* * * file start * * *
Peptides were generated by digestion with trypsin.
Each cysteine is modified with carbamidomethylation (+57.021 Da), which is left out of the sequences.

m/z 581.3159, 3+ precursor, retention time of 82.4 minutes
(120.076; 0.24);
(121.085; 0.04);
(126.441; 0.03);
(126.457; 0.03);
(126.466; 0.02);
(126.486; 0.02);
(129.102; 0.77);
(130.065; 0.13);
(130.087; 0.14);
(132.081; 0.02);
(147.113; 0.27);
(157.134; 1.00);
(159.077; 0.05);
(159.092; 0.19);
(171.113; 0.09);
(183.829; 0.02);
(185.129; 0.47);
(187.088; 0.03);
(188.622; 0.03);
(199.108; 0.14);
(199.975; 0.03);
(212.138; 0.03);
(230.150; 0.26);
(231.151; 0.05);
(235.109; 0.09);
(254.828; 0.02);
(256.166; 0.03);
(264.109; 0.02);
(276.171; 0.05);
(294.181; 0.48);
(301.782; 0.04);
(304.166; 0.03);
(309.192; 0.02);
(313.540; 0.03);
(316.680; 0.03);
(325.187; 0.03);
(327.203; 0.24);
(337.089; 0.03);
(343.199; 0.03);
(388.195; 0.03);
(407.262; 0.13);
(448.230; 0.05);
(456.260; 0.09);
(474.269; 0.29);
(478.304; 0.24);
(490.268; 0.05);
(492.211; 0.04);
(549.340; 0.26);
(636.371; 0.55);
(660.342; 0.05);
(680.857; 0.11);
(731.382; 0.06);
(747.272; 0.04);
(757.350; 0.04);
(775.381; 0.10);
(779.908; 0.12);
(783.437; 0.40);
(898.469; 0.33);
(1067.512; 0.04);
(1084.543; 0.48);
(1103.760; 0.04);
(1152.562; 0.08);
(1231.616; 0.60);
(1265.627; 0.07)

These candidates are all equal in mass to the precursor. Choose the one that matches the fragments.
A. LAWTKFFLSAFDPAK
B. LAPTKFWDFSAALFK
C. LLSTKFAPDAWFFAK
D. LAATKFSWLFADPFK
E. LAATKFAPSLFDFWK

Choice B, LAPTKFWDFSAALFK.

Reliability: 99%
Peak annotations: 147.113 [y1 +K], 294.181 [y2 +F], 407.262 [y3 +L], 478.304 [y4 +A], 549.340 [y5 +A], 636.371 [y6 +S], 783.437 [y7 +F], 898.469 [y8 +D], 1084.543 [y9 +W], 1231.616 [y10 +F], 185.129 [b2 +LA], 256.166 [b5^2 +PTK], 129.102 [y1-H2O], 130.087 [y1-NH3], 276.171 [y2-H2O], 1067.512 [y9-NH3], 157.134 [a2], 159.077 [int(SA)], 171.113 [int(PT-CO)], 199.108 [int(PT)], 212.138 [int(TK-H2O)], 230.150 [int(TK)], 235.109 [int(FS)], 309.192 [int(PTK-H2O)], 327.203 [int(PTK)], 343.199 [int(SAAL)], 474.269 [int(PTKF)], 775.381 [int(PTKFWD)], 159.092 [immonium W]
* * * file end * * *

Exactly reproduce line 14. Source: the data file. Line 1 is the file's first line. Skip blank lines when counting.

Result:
(147.113; 0.27);